Artificial intelligence has been among the hottest topics in banking in 2017.
Nearly all of the biggest financial institutions have made a major announcement around new AI applications this year. This is not all hype—few industries are as vulnerable to disruption by AI as banking.
That’s because banking is a process- and data-driven industry. AI tools are ideal for leveraging data to optimize processes. That, in turn, can enable a myriad of benefits for banks, including personalizing the customer experience, automating operations, and improving risk management.
However, overall adoption of AI is still relatively low throughout the industry, with few mature case studies to help guide banking executives in deciding how to leverage AI’s disruptive potential.
Less than a third of traditional financial institutions have initiated an AI project, according to a survey of bank executives released earlier this year by Narrative Science and the National Business Research Institute.
Additionally, the difficulty in acquiring scarce and incredibly expensive AI talent means that many banks lack familiarity with AI. A report by Paysa released in November indicates that financial services companies allocated over $82 million for AI development and research this year, but almost half of that was invested by three very large banks—JPMorgan Chase, Capital One, and Wells Fargo.
Beginning at back-end makes more sense
To get started on the road to leveraging AI, banks need a strategy that addresses the broad variety of AI use cases in the industry, the many challenges to implementing AI, and each bank’s own digital strategy.
For most banks, leveraging AI will start with back-end applications, as the technologies behind those applications are more mature.
Many in banking—and other industries—are fascinated by customer-facing AI applications based on computer vision and natural language processing, like chatbots.
However, it’s the rapid advancements in different types of machine learning technologies—which are well suited to gleaning insights from the mountains of data that banks compile—that are driving innovations in those customer-facing applications.
Additionally, back-end AI applications tend to involve less risk than front-end ones that directly affect the customer experience.
Still, banks have an incredible plethora of use cases to consider in regards to machine learning tools. Prioritizing those use cases will come down to two important factors: the banks’ business priorities, and the data that’s available to feed algorithms.
Where does it hurt?
Every bank has different pain points and business goals that AI can help resolve.
For example, an institution with many high priority commercial clients may explore using AI to help automate receivables, as Bank of America Merrill Lynch is doing in partnership with HighRadius in a program called Intelligent Receivables.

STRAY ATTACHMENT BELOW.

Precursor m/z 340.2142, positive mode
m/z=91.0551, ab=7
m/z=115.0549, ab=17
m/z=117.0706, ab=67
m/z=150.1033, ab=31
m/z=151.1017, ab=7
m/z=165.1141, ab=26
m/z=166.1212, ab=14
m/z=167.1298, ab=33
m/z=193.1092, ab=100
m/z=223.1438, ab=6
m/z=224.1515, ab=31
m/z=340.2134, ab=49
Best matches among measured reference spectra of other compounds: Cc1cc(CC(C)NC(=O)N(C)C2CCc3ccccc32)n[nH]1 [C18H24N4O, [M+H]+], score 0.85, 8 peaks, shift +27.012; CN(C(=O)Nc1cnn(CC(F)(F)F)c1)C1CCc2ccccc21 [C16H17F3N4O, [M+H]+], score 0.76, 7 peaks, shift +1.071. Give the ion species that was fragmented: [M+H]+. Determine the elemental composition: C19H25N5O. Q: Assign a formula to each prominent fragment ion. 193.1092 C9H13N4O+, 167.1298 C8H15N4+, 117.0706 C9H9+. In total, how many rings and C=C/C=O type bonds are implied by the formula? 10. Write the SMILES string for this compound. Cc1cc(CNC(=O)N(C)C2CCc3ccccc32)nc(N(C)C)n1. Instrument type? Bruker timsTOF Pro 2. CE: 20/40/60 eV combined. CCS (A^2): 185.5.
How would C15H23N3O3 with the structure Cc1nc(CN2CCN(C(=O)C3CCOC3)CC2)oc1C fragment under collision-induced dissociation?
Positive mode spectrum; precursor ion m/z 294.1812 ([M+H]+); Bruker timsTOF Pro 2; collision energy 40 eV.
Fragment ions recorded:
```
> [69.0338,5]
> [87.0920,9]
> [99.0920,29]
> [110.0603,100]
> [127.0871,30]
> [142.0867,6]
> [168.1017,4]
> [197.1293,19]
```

Alternatively, a bank looking to cut compliance costs may use machine learning to automate the collection and analysis of data for money laundering detection. HSBC, for example, has partnered with startup Aysadi, to that end.
The options appear to be nearly endless—AI can help banks more accurately determine credit risk to help grow their lending business; develop more sophisticated investing models to boost their wealth management units; and help small business clients automate expense reporting and fraud detection.
A decade from now, many banks will likely be using machine learning across all of these applications, but mapping out an AI strategy requires prioritizing AI solutions that can help with your bank’s biggest and most pressing problems.
Recipe begins with raw data
However, identifying business needs is only one part of the puzzle to leveraging AI—if the right data isn’t available, machine learning and deep learning tools can’t deliver meaningful insights.
For all their potential, AI technologies are only as useful as the data they are trained with. Banks have tons of data, but that doesn’t mean that the right data is always easily accessible.
Many banks still collect and store enormous volumes of data manually. Even data that has been captured electronically is often siloed in legacy systems, making it difficult to extract and analyze. More and more financial institutions are undertaking the tall task of opening up their massive data sets through cloud migrations, systems upgrades, APIs, and middleware as part of omnichannel and customer centricity initiatives.
Those banks that are further along on this path are better positioned to leverage AI, as these initiatives lay the foundation for gaining new insights and operational efficiencies through machine learning.
In this sense, a banks’ AI strategy is an extension of its digital transformation strategy. Many AI projects will typically start with a long and labor-intensive period of finding, extracting, and cleaning up the data sets necessary for algorithms to draw meaningful conclusions. Those efforts can be drastically simplified if the necessary data is already cleaned up and easy to extract, giving staff more time to focus on fine-tuning analysis rather than examining massive data files.
Efforts must be unified
That’s why banks need to lay the groundwork for leveraging AI by aligning business, digital transformation, and AI strategies. Once business needs are properly identified and prioritized, and digital transformation initiatives are implemented to support those needs by making data more accessible, banks will be well prepared to use AI technologies to tackle their most pressing business problems.
- Banking Algorithms, the Apple Card and Sexism
- Senior Official Recommends the Launch of a Real-Time Payment System to the Federal Reserve
- Intelligent Engagement in Commercial Banking
- Three Ways Technology Can Make Banks More Resilient
- What Santander Bank’s Acquisition of Ebury Means to the Banking Industry